Psychologist Carla van Dam analyzed how pedophiles can get away with abuse — and hide in plain sight — for decades. In “Identifying Child Molesters: Preventing Child Sexual Abuse by Recognizing the Patterns of the Offenders,” she described the meticulousness of pedophiles, who use their status to win over parents while culling prospective victims, grooming them and, finally, assaulting them.
Describing an “identifiable pattern” of communal endearment, van Dam noted “95 percent of child molesters typically are known, loved and trusted individuals who are already firmly entrenched in their communities. It is this insider status that molesters go to such trouble to establish and maintain because that is what allows them to be regarded as trustworthy and ‘above reproach.'”
One of her case studies involved a popular elementary gym teacher she called “Mr. Clay.” The kids loved him because he was athletic and outgoing. The parents loved him because of his preternatural attentiveness to students: He never seemed to miss a sporting event. “Mr. Clay’s the kind of person who seemed to want to know each kid as a person, not just a student six hours a day,” one mother said. “He wanted to go and see them in their different sports. He showed up at the baseball games just to watch my son play baseball. We were really impressed.”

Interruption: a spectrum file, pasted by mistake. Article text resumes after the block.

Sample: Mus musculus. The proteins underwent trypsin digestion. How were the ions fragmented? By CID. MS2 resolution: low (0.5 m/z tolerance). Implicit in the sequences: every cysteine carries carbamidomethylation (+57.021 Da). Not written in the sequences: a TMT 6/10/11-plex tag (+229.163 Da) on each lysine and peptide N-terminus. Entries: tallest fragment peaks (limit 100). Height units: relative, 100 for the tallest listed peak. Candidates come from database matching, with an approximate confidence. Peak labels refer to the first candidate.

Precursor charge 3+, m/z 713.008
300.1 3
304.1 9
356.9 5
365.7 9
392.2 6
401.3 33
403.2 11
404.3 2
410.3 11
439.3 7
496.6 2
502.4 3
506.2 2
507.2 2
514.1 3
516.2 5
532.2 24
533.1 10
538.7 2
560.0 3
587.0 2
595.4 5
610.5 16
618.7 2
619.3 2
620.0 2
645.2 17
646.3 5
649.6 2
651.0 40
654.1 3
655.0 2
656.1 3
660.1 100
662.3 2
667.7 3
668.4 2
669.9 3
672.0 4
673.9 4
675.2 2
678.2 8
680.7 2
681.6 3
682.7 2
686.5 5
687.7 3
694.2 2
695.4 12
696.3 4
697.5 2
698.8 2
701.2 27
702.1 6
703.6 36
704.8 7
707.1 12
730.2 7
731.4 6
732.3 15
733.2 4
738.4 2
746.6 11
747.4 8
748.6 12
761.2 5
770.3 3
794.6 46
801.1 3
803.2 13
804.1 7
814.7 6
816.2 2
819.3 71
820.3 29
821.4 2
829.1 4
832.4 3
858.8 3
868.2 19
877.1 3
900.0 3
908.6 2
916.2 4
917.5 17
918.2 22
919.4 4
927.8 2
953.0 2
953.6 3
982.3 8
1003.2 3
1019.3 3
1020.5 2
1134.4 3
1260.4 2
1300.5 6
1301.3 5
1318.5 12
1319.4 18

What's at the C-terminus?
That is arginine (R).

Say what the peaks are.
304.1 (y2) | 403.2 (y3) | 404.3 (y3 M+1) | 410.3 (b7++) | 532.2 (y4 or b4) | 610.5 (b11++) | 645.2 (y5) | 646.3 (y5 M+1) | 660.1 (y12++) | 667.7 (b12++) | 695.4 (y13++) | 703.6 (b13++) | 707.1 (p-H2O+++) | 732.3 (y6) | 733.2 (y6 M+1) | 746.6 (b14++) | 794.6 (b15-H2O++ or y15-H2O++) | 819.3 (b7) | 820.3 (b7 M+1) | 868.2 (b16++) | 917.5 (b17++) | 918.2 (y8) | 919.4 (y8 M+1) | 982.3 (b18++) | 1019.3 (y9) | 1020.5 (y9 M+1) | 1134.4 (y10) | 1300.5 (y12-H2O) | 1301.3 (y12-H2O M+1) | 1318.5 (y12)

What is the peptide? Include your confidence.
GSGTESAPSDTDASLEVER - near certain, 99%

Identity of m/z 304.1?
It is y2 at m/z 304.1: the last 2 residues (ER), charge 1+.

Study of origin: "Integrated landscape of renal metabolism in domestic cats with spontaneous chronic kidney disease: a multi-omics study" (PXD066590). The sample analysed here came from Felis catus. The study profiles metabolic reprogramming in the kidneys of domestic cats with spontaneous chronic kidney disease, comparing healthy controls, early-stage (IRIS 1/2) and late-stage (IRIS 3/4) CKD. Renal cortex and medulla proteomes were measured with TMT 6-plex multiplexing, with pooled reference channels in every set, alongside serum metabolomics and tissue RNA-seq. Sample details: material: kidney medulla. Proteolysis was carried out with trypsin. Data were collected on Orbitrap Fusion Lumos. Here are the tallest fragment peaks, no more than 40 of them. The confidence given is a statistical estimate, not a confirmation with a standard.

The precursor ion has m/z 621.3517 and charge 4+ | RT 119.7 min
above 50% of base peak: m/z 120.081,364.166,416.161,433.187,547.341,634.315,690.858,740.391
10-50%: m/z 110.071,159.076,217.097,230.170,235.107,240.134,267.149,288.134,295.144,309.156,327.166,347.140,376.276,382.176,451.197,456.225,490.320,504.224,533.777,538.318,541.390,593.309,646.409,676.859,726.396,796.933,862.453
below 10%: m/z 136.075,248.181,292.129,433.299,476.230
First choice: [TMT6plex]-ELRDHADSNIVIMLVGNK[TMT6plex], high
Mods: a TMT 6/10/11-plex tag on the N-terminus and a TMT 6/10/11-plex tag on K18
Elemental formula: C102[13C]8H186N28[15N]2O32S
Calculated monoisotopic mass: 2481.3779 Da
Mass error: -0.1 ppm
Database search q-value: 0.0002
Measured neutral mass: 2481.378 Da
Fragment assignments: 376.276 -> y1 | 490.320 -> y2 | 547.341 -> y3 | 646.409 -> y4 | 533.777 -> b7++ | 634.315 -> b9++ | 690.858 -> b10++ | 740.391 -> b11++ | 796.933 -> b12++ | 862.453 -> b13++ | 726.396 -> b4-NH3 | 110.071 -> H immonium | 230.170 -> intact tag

Then the rumors started. Some kids told their parents that Mr. Clay had touched them inappropriately, and allegations were brought to the school superintendent, who balked at punitive measures. “If allegations do not clearly indicate sexual abuse, a gray area exists,” van Dam reported he said. Other teachers likewise defended Mr. Clay: “Did you know that some rotten parents trumped up these charges against this poor man?”
The often charming or self-effacing demeanor of a pedophile, academics say, can muddy otherwise substantive allegations or evidence. “Predators are Pied Pipers, promising, mesmerizing and convincing, sometimes charming in the process, sometimes just powerfully insistent,” stated a 2004 article in the Journal of Phenomenological Psychology. “They will take care of us — or our children.”
Collins’s wife, who wrote in a court filing that she received further confirmation of her husband’s “secret life” in December 2012, says she is no longer fooled. The husband of one of Collins’s alleged victims, then age 26, wrote her two letters. “He berated me for my cowardice in not turning Stephen in to the police,” she recalled. “He then called me on the phone and threatened to bring a civil lawsuit against me for Stephen’s assaults. Again, I do not know how many more victims there may be.”
Coincidentally, presumably, “7th Heaven” cast member Sarah Goldberg, who played the daughter-in-law of Rev. Eric Camden (Stephen Collins) died on Sept. 27.